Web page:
Cigarette manufacturers deceive on their packaging
Food packaging often shows in detail which nutrients are contained, far behind the decimal point. Have you ever thought where these numbers come from? Is there special measuring equipment for this, or is it wet finger work? The good news is that measurements of cigarettes are very accurate, the bad news is that manufacturers do this in a misleading way.
The numbers lie (not)
According to the RIVM (National Institute for Public Health and the Environment), there was a pack of cigarettes with 26 times as much tar as stated on the pack. All products seemed to give far too low values compared to actual use. This is because the measurement method in Europe is not correct according to the RIVM. For example, you go from 1 milligram of tar in a Marlboro Prime cigarette to 26.1 milligrams. If your cheese shop has a scale with this deviation, you would not accept this. Tobacco producers see the numbers more as a comparison between products, but they do not seem to find the real value in practice that important. This does not explain why actual values are sometimes 2x and sometimes 26x higher than reality. That the designation was incorrect was previously expected, that the differences would vary so much, it was a shock to the State Secretary for Health.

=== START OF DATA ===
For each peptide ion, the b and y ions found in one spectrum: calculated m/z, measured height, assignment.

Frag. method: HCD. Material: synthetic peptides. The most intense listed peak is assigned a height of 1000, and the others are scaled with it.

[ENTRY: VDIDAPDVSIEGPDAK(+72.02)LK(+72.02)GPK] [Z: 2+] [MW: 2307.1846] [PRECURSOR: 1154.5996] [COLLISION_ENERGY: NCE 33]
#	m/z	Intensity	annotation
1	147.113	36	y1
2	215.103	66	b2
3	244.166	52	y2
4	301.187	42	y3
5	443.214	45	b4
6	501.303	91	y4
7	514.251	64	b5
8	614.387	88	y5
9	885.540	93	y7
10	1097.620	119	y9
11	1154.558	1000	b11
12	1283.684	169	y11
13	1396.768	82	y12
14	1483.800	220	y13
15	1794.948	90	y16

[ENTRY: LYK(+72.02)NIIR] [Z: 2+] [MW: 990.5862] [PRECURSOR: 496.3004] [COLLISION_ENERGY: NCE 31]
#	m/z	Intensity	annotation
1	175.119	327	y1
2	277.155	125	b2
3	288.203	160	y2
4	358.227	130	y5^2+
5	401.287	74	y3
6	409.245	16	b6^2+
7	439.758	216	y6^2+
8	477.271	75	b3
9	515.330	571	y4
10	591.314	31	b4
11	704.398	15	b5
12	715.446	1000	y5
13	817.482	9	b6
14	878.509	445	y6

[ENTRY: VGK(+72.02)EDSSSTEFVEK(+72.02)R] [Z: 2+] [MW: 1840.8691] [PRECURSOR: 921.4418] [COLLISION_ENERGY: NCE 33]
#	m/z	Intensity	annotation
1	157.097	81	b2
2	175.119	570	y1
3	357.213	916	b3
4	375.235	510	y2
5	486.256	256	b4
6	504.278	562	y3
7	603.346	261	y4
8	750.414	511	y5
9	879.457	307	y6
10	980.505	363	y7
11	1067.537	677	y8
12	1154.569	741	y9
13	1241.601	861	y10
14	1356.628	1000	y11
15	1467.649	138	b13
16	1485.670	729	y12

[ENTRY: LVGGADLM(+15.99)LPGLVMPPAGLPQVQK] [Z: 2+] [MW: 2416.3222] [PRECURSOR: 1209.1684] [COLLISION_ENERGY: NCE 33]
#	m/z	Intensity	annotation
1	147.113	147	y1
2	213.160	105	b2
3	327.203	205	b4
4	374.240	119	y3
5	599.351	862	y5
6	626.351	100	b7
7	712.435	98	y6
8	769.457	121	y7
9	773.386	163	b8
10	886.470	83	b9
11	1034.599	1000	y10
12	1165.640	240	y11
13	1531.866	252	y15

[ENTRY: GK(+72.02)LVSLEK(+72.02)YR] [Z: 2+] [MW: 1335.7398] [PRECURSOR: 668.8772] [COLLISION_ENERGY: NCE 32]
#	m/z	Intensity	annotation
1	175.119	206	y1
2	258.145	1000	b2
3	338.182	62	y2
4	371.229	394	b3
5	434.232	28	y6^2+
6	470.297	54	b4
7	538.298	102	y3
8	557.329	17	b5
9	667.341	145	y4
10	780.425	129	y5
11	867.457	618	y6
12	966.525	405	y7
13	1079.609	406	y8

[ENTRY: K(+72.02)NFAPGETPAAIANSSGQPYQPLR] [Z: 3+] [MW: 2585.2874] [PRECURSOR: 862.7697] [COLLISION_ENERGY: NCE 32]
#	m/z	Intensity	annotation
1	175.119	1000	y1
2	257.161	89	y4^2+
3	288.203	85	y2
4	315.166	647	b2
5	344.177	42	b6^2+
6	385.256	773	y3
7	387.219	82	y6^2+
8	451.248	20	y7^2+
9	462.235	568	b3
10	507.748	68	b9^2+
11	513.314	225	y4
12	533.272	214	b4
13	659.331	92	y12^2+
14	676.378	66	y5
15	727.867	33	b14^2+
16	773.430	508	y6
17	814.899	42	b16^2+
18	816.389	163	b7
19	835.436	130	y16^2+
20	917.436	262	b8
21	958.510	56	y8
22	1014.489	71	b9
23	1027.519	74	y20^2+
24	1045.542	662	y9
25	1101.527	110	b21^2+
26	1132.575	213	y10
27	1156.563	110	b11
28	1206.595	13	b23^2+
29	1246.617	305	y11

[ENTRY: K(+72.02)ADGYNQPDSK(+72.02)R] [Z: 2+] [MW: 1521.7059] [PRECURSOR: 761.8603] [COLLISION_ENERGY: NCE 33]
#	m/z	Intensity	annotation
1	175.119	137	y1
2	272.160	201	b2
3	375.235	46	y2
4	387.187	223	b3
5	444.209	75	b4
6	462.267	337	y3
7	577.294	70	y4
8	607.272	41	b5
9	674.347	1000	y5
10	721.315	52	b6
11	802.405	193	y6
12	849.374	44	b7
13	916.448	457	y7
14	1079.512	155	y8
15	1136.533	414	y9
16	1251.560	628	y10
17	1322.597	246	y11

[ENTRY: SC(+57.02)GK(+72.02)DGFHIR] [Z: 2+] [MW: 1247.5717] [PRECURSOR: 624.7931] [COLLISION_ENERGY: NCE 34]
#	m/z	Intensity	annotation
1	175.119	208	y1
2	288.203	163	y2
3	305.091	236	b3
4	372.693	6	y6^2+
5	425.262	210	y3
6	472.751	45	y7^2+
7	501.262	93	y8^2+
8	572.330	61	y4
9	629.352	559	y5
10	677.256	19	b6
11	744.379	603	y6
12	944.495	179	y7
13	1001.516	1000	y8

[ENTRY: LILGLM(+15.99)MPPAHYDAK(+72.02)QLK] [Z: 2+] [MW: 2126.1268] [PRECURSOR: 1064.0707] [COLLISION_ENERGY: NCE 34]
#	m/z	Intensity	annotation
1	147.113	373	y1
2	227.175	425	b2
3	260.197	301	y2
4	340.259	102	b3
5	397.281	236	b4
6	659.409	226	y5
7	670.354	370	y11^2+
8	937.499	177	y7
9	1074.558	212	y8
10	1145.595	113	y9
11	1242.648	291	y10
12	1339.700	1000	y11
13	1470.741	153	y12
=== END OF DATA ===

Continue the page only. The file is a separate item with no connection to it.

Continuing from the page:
What does it matter?
Let's face it, if you know that Belinda Super Kings cigarettes contain 36.3 milligrams of tar instead of 10 milligrams, would you quit smoking? It doesn't really matter what it says on the package, as long as it tastes the way you want and if it provides the desired amount of nicotine. Smoking is harmful to health, but it is true that cigarettes are even worse than claimed. How unhealthy do cigarettes have to be before people really quit? In time you will stop automatically, but you will not be able to enjoy that moment for long ...